From Team One Baseball, 6/28/2010: "Laxer is a strong, thin, wiry athlete that currently projects better on the hill than in the INF.  Josh throws a fast ball ranging from 86 to 90 MPH that has A/S run.  He is an aggressive Pitcher with a live / loose arm and an on-time delivery.  He has quality off-speed pitches, he changes speeds very well, and can pitch to both sides of the plate.  Laxer has excellent mound presence and is a legitimate prospect.  In the INF, Josh has soft hands and good lateral movements.  He has a good idea, he can throw from different arm slots, and he makes things look easy.  Offensively, Laxer is an aggressive hitter with good strength and pop in his bat.  He centers the ball well on the barrel and with better use of his lower 1/2 strong offensive numbers can become even better." Note-this is from last summer, so apparently his fastball velocity increased by 5 MPH in that span.

      It's interesting to see that Laxer has the figure he's willing to sign for prepared (and public): $900k. In a draft that features some expensive players at the top but a ton of college seniors that will sign around or under slot in the top 10 rounds, the Nationals can likely afford to pay Laxer.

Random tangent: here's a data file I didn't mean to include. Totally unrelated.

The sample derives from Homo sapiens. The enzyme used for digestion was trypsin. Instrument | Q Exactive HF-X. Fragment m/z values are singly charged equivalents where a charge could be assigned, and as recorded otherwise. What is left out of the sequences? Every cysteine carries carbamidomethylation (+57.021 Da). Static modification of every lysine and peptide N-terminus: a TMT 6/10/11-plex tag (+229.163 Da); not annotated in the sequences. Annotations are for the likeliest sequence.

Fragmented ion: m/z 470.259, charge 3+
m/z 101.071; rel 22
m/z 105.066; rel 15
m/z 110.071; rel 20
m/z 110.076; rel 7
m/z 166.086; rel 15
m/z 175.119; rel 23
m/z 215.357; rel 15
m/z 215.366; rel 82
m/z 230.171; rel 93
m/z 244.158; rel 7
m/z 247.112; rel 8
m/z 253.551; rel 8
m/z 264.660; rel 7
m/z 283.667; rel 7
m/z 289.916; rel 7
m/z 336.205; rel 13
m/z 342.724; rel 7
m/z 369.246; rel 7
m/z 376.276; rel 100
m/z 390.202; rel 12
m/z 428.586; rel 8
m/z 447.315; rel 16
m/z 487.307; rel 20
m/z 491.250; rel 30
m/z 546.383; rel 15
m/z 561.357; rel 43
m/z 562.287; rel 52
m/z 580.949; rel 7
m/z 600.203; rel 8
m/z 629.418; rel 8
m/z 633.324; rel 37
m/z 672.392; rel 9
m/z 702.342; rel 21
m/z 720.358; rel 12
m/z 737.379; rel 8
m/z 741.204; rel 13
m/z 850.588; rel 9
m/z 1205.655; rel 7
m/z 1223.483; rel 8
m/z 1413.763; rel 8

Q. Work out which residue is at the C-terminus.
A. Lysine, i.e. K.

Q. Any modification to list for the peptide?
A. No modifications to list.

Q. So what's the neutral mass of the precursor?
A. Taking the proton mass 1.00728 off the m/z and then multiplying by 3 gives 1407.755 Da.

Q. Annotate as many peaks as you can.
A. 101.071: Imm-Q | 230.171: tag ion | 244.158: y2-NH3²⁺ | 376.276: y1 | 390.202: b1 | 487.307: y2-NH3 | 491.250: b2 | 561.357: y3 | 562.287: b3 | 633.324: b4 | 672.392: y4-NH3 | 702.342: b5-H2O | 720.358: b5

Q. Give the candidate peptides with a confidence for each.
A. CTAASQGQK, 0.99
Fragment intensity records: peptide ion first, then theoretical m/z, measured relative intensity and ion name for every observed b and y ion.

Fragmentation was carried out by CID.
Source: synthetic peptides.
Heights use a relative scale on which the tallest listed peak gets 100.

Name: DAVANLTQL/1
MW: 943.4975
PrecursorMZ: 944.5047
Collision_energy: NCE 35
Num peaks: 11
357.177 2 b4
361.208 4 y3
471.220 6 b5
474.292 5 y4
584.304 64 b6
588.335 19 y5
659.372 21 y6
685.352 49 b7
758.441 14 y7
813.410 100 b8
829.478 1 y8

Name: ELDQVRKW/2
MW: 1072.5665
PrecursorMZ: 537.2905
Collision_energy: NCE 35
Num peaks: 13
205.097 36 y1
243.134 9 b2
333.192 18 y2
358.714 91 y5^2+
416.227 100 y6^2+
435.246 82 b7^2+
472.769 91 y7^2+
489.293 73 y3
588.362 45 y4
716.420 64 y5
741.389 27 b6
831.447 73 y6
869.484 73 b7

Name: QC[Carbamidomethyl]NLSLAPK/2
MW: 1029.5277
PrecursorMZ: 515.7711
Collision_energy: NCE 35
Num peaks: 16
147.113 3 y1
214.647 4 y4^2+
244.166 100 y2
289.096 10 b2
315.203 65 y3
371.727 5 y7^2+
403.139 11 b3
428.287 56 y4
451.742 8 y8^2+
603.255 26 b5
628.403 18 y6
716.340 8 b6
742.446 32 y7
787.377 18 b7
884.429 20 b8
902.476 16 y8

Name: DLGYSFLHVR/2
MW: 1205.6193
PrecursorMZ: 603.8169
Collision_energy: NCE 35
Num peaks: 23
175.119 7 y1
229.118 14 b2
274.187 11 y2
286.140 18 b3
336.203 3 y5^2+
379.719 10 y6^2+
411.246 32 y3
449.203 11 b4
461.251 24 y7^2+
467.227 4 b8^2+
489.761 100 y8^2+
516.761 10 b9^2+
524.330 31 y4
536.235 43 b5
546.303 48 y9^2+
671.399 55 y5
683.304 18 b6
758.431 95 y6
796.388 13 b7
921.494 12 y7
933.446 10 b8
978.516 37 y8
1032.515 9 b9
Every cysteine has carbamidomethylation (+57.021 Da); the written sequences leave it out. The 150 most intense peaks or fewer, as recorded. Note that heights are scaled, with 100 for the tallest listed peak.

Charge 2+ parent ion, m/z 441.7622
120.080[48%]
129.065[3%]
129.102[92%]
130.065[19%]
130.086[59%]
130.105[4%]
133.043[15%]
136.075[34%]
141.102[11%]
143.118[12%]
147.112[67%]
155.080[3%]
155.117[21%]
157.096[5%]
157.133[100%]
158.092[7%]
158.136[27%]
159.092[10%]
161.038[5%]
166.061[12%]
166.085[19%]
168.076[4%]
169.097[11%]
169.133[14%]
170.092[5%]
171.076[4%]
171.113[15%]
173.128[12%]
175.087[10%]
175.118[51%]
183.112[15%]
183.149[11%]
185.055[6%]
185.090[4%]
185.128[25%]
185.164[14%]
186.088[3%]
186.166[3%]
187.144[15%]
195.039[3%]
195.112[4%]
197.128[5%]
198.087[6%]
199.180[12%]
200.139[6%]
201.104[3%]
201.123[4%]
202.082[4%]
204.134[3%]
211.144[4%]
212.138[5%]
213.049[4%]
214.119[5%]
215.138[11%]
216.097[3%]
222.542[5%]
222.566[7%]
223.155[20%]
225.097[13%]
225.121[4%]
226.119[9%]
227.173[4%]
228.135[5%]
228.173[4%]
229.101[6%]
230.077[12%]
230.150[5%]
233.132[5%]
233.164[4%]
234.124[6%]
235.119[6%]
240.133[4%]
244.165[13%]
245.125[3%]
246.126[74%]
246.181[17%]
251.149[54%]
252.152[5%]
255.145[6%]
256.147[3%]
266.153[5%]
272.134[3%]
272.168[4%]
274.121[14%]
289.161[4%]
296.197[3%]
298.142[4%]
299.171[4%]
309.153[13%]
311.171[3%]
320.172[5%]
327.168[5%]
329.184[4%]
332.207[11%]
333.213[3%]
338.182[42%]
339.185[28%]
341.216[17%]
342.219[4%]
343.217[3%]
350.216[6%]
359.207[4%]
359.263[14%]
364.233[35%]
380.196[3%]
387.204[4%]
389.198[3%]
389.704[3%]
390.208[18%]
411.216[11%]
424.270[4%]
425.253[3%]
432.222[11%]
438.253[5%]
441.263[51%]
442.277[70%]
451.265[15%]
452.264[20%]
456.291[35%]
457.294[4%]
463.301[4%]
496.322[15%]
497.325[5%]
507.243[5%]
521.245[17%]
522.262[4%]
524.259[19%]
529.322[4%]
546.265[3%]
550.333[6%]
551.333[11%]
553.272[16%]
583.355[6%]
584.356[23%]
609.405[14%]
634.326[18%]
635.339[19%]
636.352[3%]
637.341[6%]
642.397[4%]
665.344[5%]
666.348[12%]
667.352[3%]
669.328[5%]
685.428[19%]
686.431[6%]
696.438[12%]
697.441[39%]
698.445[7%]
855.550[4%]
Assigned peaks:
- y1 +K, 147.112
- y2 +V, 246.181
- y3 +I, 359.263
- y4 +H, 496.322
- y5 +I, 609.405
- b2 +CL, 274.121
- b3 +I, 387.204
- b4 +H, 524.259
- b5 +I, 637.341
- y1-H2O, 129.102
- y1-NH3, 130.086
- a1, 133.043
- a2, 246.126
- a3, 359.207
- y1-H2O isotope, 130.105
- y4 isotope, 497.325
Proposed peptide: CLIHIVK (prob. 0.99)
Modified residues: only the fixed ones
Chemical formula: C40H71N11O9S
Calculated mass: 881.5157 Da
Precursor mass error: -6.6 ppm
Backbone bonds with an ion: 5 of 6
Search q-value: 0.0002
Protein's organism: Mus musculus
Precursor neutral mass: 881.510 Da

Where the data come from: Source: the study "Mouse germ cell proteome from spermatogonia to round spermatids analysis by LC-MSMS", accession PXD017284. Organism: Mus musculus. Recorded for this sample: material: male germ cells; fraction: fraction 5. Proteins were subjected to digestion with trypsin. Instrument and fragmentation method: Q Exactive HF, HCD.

Read my interview with Josh here.
      Follow Josh on Twitter

      Tuesday, June 7, 2011

      Nationals Draft History: 2011 Rounds 3-10

      This post will be updated throughout the day as the Nats make more picks. For real-time thoughts, be sure to follow me on twitter @seanhoganvt.

      Round 3: LHP Matt Purke out of TCU. Another elite talent with injury problems. He's no guarantee to sign both because of his injury and his sophomore eligibility. The 3rd round is the one to risk a pick, though, as the Nats get a compensation pick at the end of the 3rd next year if he doesn't sign. I'm ecstatic with the pick - elite talent doesn't grow on trees.

      Notes on Purke:
      From John Sickels, Minor League Ball, 6/14/2011: "Huge wild card. Put up great numbers (1.71 ERA, 61/20 K/BB in 53 IP, 36 hits) despite injury issues and loss of velocity. Has sophomore leverage. If he looks good this summer, he could earn first round money, but my psychic powers say he heads back to college."
      From Keith Law via Amanda Comack, The Washington Times, 6/7/2011: